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Audio Visuals: Juno Reactor's Voice and the "Vertical Story"

The Per Contra Interview, Ben Watkins of Juno Reactor with Bill Turner

Ever heard Juno Reactor?  The odds are very good that you have.   Juno Reactor's fingerprints cover pop culture: from movies like "The Matrix" and  "One Night in Mexico" to video games; the electronic music field with forays into world music,  and it's evolved from art installations to orchestrations over the years, making a colorful history to accompany a colorful sound.

Hanging Around Art School

"My brother went to art school and his girlfriend went to art school.  Then my girlfriend went to art school..." Ben Watkins says with a laugh, "...I sort of hung around art schools."  It isn't necessary to understand art to enjoy Juno Reactor's unique music, but it plays a big part in the history, and for that matter even the name, of the band.  Installation was a common interest for Watkins and his girlfriend.  "We really loved that," he says.

And the art was quick to gain attention, though sometimes difficult to explain.  For "The Missile Project" by Norma Fletcher, they placed a decommissioned missile on a truck and drove past the Parliament building in London.  When a police officer questioned them about why they had a missile, Watkins replied "It's not a missile, it's art.  Imagine saying that today," he continued between laughs, "It's not a bomb, it's art!"

Juno Reactor was the title of an element within "The Missile Project," a large concrete silo.  "The original Juno Reactor was a seventy foot long structure that had bumps like a dinosaur's tail," Watkins begins to laugh, "and blew out smoke.  I did the music 'Luciana' for it.  But when she came up with the name and with the Juno Reactor being about the triple goddess, I thought, wow, this is the name I want."  Fletcher liked the idea of bringing together several disciplines for art collaborations.

And what was it like trying to create music for a space? 

"I think with Luciana, I knew what I wanted.  I wanted to create the idea of the sun burning through space, the power.  I wanted to create a monolith that had the power of recollection like a Solaris, a living being... I tell you, I scared myself shitless.  I had to turn everything off and go home.  It was too much.  Then I came back and wrote the whole album in about fourteen hours, which was weird because someone had said 'Have you ever tried doing a one hour mix?'

I thought, well, no.  Usually your conventions are that you do the three minute thing until you get bored with it and then you venture out into longer sorts of things.  I'd never tried the hour and it was sort of a strange discipline.  I mean you get five minutes in and you think, 'I don't want to start this again.'"  How did he cope with the hour long arrangement?  "I just thought, well, I'll move something every five minutes," he says, again laughing.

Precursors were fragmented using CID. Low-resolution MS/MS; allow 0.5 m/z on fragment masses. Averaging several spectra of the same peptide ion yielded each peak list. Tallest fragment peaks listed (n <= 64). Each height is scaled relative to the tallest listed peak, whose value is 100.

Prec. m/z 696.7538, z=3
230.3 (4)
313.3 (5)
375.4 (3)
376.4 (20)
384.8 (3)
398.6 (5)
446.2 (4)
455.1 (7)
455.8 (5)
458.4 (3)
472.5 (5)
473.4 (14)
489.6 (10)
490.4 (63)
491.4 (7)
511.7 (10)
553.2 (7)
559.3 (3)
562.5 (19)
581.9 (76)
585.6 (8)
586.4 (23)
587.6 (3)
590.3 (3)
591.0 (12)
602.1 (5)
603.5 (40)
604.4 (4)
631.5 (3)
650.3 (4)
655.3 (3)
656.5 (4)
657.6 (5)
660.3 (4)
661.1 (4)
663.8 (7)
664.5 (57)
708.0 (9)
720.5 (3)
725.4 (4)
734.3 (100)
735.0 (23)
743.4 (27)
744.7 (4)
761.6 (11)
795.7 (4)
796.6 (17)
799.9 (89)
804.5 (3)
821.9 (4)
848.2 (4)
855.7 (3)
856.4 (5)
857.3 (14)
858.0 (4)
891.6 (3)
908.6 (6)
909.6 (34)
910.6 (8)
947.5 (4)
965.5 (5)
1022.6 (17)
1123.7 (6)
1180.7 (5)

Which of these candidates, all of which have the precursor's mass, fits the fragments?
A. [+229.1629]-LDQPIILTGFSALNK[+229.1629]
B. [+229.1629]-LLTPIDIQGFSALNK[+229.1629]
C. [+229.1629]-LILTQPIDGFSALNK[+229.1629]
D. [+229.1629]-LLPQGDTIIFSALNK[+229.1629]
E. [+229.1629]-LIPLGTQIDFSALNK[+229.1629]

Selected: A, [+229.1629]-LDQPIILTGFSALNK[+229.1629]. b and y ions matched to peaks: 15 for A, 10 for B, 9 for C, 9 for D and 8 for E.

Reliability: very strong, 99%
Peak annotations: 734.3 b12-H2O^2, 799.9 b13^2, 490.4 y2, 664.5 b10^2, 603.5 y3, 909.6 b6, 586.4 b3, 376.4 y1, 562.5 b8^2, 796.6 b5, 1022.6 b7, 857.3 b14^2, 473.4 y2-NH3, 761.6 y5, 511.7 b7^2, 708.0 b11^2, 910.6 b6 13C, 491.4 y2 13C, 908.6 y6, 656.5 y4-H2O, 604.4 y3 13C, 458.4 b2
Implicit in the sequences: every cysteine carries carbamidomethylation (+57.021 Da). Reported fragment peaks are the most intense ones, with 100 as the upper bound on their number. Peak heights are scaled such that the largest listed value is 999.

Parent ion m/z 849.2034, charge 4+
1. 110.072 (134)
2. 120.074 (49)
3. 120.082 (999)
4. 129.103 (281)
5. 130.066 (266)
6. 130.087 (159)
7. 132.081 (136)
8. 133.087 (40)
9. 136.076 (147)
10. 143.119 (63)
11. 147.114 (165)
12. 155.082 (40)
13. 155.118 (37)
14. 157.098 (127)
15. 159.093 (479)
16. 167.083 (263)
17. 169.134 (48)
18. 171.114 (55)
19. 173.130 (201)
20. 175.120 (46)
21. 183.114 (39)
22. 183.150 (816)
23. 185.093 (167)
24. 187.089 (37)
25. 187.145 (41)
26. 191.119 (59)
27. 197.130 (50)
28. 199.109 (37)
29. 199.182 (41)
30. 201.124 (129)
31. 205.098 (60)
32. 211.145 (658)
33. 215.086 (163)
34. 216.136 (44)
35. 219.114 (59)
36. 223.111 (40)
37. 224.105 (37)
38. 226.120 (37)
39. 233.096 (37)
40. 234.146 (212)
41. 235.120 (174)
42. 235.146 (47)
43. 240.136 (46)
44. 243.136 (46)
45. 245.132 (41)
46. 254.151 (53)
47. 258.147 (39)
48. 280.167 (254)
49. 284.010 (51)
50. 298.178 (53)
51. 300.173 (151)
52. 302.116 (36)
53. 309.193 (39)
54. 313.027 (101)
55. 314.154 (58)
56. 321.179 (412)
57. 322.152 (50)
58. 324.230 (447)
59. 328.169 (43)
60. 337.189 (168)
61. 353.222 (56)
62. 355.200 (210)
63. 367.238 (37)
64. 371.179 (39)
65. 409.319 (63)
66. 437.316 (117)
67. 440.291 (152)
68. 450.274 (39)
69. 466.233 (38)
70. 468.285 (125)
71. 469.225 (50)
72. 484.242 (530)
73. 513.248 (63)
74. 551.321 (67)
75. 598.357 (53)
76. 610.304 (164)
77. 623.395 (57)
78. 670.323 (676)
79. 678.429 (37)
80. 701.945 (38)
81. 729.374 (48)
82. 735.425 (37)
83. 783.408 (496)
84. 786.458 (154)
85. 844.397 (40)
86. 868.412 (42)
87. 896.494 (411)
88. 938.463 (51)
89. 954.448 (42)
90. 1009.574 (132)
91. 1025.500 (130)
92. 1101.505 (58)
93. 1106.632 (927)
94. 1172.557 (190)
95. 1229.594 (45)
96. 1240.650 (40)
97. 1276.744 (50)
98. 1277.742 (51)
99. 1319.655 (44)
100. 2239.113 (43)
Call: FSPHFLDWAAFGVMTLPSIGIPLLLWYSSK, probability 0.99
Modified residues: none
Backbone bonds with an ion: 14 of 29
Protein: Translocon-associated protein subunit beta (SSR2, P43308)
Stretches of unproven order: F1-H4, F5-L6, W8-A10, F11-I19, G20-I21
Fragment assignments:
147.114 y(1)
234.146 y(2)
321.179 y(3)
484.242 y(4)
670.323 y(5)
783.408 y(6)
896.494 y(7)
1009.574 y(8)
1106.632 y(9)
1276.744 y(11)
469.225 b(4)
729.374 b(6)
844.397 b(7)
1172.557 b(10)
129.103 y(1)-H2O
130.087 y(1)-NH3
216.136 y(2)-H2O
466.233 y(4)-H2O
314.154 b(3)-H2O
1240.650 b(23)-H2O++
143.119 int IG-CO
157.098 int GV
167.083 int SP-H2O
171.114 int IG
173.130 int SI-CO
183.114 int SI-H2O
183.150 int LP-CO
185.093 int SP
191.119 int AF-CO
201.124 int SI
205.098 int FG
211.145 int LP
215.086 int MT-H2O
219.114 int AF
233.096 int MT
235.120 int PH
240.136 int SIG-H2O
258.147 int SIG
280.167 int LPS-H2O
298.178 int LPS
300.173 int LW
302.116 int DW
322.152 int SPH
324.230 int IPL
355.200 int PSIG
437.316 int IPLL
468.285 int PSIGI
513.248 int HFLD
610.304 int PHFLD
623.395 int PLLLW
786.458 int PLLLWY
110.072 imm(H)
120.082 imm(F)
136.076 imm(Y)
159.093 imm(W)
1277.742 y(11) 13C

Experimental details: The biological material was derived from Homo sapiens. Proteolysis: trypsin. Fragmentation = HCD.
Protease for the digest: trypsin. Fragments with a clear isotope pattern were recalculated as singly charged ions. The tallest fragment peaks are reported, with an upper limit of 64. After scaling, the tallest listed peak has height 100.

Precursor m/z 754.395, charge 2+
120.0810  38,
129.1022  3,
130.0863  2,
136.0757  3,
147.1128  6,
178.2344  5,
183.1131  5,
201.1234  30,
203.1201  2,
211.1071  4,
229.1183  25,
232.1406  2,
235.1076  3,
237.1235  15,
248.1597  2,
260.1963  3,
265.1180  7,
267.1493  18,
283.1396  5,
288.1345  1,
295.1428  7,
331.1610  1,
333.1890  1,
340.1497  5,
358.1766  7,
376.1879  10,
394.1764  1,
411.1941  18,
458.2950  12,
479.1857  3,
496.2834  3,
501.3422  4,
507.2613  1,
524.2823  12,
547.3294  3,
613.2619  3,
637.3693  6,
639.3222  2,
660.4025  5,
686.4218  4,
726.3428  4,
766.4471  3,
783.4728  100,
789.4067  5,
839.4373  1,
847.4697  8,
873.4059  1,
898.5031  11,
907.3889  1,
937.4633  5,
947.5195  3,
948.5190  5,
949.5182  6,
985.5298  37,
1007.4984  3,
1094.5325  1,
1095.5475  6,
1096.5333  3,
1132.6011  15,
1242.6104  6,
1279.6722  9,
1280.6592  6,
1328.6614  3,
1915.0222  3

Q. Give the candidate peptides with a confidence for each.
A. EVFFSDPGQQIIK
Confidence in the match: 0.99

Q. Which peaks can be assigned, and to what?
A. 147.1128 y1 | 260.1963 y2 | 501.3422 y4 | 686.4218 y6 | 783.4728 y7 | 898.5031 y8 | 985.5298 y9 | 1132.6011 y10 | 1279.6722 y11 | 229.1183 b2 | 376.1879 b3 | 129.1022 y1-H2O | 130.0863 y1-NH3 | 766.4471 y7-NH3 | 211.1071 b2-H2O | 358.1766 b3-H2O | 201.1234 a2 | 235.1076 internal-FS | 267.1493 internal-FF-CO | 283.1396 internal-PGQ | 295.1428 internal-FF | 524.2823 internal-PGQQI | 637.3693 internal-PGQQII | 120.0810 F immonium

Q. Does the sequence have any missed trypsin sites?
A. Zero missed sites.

It later became the name of the band.  He created experimental ambient music as a part of the installation.  Asked if that background had helped him to incorporate a sense of space into his music, he acknowledged that it may have, but he sees his music in another way.  Literally.

"Filmic" Music and the "Vertical Story"

Watkins explains the beginnings of his music with a little self-deprecation and hearty laughs.  "I've found through a lot of the awful bands that I've been in and created, that have made pretty crap noises, I've found," he pauses, "maybe, the Juno Reactor voice."  His qualification of the "maybe" belies a confidence in himself and the Juno Reactor voice that flows as he continues.  "It's a collaboration of some great musicians coming into this, sort of, little universe and creat[ing] some little audio films."

He describes the process as: "... films that are built in music, music that has an electronic soul.  I think I view music very much as colors and space, as you say, but very much a film.  I can see everything moving around... I see the whole story right in there.  It's only really when the story makes sense in my head, that I know that I've finished the track, you know?"

The easy answer to that is: Yes.  The "little audio films" have been enjoyed by millions worldwide.  And his description, he once used the term "filmic" to describe the music, encapsulates a large body of work brimming with stories conveyed through a digital maelstrom, forged into disciplined movements.  But there's more to it.








Juno Reactor: Per Contra Interviews